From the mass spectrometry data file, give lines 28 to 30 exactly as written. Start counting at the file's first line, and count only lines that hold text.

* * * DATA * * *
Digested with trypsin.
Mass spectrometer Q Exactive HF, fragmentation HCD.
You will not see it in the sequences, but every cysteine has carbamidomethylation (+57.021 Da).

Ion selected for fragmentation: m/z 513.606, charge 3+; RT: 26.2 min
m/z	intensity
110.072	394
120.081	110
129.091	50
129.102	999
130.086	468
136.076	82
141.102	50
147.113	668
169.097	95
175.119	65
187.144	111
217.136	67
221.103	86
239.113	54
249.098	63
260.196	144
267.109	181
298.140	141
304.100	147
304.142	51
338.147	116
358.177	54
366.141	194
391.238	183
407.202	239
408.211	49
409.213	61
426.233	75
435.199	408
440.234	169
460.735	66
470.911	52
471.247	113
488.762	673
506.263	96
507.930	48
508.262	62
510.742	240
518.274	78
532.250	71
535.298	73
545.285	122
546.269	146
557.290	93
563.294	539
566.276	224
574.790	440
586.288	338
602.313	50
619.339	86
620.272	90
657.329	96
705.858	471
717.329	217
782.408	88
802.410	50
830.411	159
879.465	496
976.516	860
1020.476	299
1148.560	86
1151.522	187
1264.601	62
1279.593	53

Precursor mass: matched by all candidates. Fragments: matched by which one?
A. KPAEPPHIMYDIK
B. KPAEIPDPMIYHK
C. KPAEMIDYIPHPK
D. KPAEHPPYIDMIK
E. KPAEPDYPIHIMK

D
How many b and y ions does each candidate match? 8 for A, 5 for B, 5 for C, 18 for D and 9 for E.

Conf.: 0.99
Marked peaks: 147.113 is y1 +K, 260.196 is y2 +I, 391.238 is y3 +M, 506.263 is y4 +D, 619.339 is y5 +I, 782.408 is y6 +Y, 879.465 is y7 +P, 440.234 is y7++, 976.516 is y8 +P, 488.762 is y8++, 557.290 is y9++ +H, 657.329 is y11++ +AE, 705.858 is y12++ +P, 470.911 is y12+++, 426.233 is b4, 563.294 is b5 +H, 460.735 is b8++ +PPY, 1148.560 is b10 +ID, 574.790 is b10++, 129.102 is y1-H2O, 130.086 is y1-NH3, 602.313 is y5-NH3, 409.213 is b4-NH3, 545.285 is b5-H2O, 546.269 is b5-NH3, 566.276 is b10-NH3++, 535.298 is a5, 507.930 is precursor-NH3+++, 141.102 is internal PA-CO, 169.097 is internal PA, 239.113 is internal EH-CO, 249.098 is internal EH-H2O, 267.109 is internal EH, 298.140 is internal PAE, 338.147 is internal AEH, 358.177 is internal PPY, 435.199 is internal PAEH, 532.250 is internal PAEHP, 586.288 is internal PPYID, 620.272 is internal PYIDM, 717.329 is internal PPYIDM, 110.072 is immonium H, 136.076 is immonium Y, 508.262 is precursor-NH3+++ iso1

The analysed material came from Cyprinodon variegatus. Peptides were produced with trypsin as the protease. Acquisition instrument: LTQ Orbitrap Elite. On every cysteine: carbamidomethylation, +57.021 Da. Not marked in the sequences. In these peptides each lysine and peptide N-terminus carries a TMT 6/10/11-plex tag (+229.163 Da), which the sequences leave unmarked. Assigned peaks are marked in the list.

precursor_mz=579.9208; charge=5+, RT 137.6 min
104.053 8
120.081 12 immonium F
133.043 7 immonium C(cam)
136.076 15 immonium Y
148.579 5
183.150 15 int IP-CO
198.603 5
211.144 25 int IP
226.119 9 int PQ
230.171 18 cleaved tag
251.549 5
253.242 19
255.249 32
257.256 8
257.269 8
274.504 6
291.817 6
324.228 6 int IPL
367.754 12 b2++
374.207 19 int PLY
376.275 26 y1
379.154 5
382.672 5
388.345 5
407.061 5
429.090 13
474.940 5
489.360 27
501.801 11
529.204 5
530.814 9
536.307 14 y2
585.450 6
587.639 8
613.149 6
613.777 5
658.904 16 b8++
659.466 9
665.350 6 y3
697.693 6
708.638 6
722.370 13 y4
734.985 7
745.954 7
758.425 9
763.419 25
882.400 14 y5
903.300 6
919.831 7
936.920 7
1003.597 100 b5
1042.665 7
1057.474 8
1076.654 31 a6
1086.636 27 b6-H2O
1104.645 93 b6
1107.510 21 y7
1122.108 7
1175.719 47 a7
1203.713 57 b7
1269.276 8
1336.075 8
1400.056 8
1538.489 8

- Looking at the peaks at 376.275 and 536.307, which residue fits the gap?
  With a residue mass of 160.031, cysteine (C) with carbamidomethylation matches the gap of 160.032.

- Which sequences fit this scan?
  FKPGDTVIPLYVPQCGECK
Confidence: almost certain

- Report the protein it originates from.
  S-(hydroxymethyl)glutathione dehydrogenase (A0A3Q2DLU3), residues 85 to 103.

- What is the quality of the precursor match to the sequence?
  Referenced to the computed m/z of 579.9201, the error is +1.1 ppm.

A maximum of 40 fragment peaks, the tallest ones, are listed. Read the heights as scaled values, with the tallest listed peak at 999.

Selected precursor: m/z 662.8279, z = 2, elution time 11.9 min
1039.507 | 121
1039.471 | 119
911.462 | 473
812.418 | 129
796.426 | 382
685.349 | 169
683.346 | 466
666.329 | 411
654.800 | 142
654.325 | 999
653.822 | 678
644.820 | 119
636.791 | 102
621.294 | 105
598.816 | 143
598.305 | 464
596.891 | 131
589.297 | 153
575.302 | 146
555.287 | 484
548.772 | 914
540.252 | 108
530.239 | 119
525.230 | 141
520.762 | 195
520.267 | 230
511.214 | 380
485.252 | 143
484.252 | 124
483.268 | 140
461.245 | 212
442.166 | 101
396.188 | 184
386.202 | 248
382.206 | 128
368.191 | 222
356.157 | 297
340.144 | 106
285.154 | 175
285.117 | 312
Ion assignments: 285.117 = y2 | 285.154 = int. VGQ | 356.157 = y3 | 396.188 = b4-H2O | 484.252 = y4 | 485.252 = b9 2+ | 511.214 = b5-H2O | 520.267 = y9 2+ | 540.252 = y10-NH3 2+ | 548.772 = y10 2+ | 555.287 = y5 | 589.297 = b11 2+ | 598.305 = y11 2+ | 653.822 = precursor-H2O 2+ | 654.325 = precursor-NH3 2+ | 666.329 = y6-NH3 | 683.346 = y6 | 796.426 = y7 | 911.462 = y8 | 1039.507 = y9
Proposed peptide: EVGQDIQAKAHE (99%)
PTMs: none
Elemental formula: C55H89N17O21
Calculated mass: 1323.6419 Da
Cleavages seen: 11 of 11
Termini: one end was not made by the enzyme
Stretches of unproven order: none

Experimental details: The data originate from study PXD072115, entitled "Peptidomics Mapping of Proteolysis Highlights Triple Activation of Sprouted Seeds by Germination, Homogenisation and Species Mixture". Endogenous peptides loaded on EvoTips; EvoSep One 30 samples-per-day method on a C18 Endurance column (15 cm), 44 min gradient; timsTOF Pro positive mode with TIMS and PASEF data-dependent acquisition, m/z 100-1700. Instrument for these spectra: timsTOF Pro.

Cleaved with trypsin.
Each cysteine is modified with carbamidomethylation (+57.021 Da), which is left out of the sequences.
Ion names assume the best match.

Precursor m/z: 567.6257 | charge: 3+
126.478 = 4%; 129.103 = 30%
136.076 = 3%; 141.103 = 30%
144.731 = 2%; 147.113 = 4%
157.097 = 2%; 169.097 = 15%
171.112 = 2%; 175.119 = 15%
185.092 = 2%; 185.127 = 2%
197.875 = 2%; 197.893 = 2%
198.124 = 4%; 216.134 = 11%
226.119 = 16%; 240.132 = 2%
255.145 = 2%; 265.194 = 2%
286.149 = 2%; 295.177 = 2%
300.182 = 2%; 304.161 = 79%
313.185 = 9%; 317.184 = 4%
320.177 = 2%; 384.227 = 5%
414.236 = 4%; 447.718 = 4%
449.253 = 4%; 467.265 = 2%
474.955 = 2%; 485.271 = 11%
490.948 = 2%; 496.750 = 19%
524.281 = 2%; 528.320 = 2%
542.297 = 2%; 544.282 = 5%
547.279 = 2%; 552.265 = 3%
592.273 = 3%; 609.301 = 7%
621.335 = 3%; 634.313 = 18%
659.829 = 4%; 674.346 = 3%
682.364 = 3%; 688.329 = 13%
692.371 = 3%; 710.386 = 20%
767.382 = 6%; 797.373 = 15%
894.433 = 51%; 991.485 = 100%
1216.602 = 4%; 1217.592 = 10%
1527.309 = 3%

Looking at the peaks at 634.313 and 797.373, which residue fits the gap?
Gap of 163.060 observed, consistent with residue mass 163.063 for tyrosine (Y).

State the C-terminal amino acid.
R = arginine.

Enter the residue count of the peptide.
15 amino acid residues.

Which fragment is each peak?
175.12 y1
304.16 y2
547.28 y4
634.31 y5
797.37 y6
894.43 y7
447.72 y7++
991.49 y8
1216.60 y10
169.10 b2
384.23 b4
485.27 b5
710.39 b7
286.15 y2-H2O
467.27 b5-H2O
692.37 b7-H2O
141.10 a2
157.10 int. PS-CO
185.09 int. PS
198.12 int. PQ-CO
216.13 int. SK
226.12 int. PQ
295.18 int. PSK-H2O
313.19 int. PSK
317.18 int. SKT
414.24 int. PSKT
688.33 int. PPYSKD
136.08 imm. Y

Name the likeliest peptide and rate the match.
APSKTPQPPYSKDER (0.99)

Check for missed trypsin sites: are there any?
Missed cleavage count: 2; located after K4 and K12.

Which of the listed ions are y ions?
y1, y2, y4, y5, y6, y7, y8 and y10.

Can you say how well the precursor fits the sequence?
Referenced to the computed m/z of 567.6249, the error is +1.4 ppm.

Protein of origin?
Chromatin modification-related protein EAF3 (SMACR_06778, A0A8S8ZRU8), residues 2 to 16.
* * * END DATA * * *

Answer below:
366.141	194
391.238	183
407.202	239